It is in vain to imagine that this violent inflammation of the membrane lining the nasal cavity and of the spongy tissue lying therein, with its consequent intense engorgement of the blood-vessels, and over-activity of the different kinds of glands, with its copious exudation of serum into the submucous tissue, with its migration of leucocytes, with its over-production of mucus, with its desquamation or shedding of epithelia and in the later stages, with its formation of pus containing numerous pathogenic or disease producing bacteria,—it is in vain, I would say, to imagine that such a process is going to pass off without leaving some traces of its visit.

Undoubtedly, it has often injured these membranes, blood-vessels, and glands to such an ex-tent as to permanently harm them, and in such a manner as to make them more liable to future attacks. Frequent colds, especially if neglected, set up a catarrhal inflammation. The latter pre-disposes to catching colds, and thus is completed a beautiful example of the "vicious circle."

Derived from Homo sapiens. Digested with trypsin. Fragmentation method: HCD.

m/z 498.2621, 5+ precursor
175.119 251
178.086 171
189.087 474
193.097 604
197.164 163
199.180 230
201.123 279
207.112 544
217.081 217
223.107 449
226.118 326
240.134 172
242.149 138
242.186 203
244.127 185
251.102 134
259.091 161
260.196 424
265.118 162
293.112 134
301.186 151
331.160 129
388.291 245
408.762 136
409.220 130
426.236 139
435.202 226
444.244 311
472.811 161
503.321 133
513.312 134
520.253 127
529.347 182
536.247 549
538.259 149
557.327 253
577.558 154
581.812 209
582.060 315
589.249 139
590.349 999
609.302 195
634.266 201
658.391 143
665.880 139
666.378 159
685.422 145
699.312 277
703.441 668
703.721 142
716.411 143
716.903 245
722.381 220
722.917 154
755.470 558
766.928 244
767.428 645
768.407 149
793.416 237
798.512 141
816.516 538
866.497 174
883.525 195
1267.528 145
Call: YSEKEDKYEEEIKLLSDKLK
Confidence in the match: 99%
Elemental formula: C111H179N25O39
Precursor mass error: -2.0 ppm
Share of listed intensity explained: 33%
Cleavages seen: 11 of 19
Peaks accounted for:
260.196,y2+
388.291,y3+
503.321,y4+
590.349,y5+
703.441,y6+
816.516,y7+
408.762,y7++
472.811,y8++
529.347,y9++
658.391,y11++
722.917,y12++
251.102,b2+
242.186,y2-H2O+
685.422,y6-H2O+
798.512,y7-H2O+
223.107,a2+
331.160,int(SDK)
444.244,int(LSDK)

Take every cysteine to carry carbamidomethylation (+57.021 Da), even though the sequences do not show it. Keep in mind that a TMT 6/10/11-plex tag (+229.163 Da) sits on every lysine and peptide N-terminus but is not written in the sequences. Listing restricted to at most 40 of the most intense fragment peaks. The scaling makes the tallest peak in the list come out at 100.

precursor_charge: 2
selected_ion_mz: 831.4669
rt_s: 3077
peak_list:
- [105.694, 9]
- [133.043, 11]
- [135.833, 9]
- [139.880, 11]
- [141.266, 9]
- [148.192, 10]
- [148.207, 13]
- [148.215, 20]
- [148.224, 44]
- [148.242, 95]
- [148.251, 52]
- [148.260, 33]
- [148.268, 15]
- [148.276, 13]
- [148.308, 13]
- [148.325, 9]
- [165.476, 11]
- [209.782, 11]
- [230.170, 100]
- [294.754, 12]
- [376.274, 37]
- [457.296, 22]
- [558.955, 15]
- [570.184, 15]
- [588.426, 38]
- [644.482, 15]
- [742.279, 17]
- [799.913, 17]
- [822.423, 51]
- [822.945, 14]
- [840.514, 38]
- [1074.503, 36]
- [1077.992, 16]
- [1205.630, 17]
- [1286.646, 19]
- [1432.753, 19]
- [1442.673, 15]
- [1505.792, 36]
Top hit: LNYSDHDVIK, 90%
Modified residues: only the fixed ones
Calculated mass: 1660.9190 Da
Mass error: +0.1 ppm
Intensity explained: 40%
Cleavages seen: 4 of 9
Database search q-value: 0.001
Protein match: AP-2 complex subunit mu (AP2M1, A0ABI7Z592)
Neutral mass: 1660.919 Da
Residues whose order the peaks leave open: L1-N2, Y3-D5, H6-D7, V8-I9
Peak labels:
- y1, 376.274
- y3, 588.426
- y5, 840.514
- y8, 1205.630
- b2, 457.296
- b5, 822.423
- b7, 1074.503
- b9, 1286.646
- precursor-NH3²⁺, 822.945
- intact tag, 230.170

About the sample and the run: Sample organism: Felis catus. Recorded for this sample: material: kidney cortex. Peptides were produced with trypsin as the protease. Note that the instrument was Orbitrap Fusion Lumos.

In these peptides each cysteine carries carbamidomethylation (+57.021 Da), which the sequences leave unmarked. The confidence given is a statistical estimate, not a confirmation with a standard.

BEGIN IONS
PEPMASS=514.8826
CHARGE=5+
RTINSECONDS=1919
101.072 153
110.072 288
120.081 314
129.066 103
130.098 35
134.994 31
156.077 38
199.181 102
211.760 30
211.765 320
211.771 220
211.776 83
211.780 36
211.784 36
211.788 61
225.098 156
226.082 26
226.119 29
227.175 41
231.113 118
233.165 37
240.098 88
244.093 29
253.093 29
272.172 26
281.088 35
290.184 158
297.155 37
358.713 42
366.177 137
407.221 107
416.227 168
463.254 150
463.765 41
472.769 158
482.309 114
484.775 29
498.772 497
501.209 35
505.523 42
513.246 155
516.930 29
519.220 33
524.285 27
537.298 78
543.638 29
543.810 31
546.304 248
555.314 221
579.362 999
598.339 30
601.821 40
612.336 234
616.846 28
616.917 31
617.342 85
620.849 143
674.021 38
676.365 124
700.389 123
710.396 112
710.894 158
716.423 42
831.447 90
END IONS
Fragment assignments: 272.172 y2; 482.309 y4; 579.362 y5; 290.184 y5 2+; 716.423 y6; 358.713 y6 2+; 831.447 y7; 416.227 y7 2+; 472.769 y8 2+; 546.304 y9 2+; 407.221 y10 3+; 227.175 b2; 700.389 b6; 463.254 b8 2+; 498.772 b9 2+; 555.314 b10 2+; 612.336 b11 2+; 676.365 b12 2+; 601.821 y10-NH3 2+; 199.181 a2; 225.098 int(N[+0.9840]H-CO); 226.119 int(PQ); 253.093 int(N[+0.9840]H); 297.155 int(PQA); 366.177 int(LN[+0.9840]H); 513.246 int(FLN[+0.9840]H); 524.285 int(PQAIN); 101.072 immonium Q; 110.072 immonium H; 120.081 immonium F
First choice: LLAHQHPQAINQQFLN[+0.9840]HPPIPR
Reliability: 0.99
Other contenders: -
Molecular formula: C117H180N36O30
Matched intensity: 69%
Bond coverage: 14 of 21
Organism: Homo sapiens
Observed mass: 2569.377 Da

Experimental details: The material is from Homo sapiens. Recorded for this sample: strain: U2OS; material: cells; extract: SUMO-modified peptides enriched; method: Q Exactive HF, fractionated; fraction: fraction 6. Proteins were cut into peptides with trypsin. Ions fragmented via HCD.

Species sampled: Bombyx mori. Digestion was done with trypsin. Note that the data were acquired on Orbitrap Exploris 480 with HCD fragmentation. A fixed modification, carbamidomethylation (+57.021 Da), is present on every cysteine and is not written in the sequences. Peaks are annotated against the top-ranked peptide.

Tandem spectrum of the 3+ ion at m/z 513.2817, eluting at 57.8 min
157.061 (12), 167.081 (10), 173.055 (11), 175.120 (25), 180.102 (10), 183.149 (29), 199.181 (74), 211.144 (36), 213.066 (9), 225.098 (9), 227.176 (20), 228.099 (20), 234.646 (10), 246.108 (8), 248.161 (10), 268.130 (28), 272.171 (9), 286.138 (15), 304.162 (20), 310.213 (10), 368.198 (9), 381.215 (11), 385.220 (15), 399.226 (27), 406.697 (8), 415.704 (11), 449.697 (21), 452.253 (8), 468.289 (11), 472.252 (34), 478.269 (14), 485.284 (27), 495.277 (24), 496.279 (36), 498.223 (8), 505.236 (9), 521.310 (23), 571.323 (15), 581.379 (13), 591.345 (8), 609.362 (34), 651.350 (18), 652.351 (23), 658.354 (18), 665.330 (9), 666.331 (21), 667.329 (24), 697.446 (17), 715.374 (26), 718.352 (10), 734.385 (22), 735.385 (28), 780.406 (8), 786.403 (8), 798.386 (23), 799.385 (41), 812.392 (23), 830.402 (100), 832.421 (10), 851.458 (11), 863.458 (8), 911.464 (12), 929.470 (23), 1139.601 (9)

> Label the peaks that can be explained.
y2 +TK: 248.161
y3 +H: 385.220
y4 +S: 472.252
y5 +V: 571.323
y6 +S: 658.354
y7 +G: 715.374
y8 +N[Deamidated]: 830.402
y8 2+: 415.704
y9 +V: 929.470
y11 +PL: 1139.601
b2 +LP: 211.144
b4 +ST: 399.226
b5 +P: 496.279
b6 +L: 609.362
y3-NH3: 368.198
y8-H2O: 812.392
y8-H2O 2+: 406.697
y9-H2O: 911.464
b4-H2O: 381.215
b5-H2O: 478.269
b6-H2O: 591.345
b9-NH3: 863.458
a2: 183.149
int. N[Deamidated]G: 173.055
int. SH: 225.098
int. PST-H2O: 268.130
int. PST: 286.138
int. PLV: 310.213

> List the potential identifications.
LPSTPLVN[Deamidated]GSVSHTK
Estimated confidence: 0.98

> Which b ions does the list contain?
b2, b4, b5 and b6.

Another evil feature of a cold is its dangerous tendency to extend. It is probable that every acute rhinitis or head cold is complicated with more or less involvement of the neighbouring sinuses, and if it so happens that certain conditions are present, an empyema or abscess may be the result. The inflammation often travels up the Eustachian tubes, and, in children especially, gives rise to a suppurative middle ear inflammation; or it may travel downward, setting up a laryngitis or bronchitis, or, in young children, a broncho-pneumonia. Add to this that in the suckling infant acute rhinitis has serious consequences, because of its interference with the taking of nourishment, and we have some idea of the need of preventing, if possible, or that failing, exercising our best efforts to cure this affection.